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I went to the woods because I wished to live deliberately, to front only the essential facts of life, and see if I could not learn what it had to teach, and not, when I came to die, discover that I had not lived. I did not wish to live what was not life, living is so dear; nor did I wish to practise resignation, unless it was quite necessary. I wanted to live deep and suck out all the marrow of life, to live so sturdily and Spartan-like as to put to rout all that was not life, to cut a broad swath and shave close, to drive life into a corner, and reduce it to its lowest terms, and, if it proved to be mean, why then to get the whole and genuine meanness of it, and publish its meanness to the world; or if it were sublime, to know it by experience, and be able to give a true account of it in my next excursion.

— Henry David Thoreau, Walden, "Where I Lived, and What I Lived For
I read somewhere that Thoreau wasn't all that. He had his connections and was able to do it before the days of click-thrus, ad sense, affiliate links . . .

I have no idea what MMM is really like. I do know that writing about finance on the Web can pay well and telling other people how they can make it or write about it pays even better.

But really, if you want to become FI on the Web, you need to have manicured fingernails and open up Disney toys.

http://finance.yahoo.com/news/youtub...062606350.html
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Old 01-24-2015, 05:03 PM   #134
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But really, if you want to become FI on the Web, you need to have manicured fingernails and open up Disney toys.
Interesting! DW and I just had a long discussion today about various and sundry relatives who go shopping as a form of entertainment, and what do they do with all that stuff when they get it home?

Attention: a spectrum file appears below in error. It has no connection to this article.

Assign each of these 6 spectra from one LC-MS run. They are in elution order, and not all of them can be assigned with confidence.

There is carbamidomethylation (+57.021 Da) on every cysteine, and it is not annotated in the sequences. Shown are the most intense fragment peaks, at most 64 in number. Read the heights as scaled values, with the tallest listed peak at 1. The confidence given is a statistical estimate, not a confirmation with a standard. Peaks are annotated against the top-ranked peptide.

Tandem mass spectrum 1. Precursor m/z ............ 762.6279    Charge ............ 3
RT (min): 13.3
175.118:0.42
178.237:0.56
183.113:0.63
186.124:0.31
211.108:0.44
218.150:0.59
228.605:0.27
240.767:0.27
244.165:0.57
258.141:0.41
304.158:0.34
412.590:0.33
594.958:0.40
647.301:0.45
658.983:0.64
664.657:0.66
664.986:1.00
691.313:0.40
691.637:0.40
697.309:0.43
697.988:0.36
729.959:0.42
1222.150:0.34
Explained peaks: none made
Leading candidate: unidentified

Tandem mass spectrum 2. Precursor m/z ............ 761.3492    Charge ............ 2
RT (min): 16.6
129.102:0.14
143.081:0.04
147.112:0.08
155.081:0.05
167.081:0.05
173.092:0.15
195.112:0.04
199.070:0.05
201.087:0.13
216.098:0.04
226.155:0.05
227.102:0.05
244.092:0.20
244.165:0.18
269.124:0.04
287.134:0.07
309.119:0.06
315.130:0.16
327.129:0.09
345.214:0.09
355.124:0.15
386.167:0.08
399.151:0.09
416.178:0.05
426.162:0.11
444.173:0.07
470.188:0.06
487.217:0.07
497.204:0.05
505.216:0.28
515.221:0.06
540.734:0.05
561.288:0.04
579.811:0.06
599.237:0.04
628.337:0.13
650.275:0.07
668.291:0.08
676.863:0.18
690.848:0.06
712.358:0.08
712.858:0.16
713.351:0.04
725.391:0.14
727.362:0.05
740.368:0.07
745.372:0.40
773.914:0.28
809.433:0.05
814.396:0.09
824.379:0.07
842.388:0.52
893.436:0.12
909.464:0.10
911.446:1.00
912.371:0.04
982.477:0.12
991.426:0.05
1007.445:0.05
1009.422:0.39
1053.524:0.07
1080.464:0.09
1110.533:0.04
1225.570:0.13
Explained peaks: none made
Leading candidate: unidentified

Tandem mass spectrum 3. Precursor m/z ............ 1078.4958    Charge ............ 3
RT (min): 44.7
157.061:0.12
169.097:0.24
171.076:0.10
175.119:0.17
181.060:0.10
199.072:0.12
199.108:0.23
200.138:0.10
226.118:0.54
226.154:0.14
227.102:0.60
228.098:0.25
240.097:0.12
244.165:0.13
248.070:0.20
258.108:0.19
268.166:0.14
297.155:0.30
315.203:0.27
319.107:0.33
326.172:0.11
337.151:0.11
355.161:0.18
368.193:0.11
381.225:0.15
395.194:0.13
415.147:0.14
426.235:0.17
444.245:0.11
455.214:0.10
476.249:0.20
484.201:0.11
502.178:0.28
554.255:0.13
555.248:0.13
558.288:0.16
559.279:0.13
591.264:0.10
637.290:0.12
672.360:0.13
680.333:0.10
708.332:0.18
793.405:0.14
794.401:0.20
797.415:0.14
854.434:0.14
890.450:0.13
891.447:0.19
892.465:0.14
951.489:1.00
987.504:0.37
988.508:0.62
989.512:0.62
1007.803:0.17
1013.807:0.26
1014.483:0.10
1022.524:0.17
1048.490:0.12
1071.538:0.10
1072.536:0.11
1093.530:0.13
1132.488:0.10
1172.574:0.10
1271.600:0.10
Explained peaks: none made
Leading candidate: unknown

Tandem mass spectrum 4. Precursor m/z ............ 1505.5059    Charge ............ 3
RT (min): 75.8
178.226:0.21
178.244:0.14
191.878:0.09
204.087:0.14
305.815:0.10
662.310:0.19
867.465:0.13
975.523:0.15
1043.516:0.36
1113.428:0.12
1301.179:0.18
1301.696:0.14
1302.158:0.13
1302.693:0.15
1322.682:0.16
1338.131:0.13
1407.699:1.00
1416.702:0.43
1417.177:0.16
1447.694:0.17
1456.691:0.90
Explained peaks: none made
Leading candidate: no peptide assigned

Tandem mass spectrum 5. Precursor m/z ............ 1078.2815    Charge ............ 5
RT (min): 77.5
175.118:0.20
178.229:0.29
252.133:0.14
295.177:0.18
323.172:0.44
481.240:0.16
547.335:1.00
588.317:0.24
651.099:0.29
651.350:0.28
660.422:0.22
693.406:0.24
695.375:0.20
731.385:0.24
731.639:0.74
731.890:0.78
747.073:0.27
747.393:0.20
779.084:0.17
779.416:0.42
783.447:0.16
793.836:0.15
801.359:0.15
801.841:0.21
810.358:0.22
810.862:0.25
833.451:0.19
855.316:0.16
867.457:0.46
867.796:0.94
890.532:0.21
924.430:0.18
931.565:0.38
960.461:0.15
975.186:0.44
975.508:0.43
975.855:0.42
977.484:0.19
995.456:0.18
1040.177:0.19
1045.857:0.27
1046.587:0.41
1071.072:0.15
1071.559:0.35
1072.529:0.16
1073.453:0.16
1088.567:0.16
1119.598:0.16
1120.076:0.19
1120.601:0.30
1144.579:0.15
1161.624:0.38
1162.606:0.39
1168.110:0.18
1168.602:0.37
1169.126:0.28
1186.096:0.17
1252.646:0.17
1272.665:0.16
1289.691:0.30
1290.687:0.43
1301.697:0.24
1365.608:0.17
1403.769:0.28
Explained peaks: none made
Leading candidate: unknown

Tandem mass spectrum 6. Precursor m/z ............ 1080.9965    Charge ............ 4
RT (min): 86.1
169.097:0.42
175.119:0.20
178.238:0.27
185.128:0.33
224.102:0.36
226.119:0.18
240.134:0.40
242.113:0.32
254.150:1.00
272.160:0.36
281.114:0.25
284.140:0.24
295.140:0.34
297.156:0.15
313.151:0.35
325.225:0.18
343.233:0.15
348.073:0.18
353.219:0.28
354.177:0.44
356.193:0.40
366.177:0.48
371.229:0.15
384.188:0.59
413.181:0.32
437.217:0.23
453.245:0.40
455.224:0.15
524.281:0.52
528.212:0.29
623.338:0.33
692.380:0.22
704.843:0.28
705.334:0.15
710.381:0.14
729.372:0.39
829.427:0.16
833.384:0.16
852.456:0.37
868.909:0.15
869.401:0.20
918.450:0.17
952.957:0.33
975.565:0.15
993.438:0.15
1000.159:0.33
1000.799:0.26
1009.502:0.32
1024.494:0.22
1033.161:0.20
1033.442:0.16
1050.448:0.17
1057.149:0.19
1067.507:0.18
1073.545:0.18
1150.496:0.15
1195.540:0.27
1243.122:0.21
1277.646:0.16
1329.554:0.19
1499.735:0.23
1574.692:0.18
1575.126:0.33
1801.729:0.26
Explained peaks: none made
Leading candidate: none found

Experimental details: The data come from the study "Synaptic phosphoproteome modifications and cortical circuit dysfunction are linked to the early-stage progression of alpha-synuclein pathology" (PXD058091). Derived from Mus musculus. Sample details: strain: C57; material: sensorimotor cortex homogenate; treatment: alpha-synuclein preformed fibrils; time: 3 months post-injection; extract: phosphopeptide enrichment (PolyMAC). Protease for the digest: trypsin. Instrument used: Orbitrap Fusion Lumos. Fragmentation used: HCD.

I guess when you run out of money you watch youtube videos of other people unboxing stuff you wish you have money to buy so you could unbox it yourself. Or something like that....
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Old 01-29-2015, 06:40 AM   #135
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This is what a "million dollar" Blog looks like. I wonder if MMM meets this criteria... if only the time commitment it takes:

Andrew Sullivan to Retire From Blogging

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In his retirement blog post, Sullivan noted how well his site has fared in two years.

“In just two years, you built a million dollar revenue company, with 30,000 subscribers, a million monthly readers, and revenue growth of 17 percent over the first year,” he said.
Quote:
“I want to spend some real time with my parents, while I still have them, with my husband, who is too often a ‘blog-widow’, my sister and brother, my niece and nephews, and rekindle the friendships that I have simply had to let wither because I’m always tied to the blog. And I want to stay healthy. I’ve had increasing health challenges these past few years. They’re not HIV-related; my doctor tells me they’re simply a result of fifteen years of daily, hourly, always-on-deadline stress. These past few weeks were particularly rough — and finally forced me to get real.”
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Old 01-29-2015, 10:23 AM   #136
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This is what a "million dollar" Blog looks like. I wonder if MMM meets this criteria... if only the time commitment it takes:
I think MMM has announced pretty much the same thing. He won't respond to all the emails he gets. He can't respond to all the comments. He ignores many inquiries for partnerships and turns down media interviews (unless they are interesting or notable).

I've traded emails with him and made plans to meet up while we were in the same city in Canada. We ended up canceling our planned travel, so it didn't work out. But he basically told me "hey I'd love to meet up, but I'm putting spending time with family first, so once you get here get in touch and if I'm not busy with the family or "real life" friends I'll hang out with MMM/blog friends". Nothing wrong with that, and something I've had to do as another blogger that gets invited to stuff sometimes.

I doubt he's spending anywhere near full time on his blog these days (judging by his absence on social media and limited new post release schdule). He hired some guy to run the technical side of things, since dealing with millions of hits each month requires more than a turnkey shared hosting solution.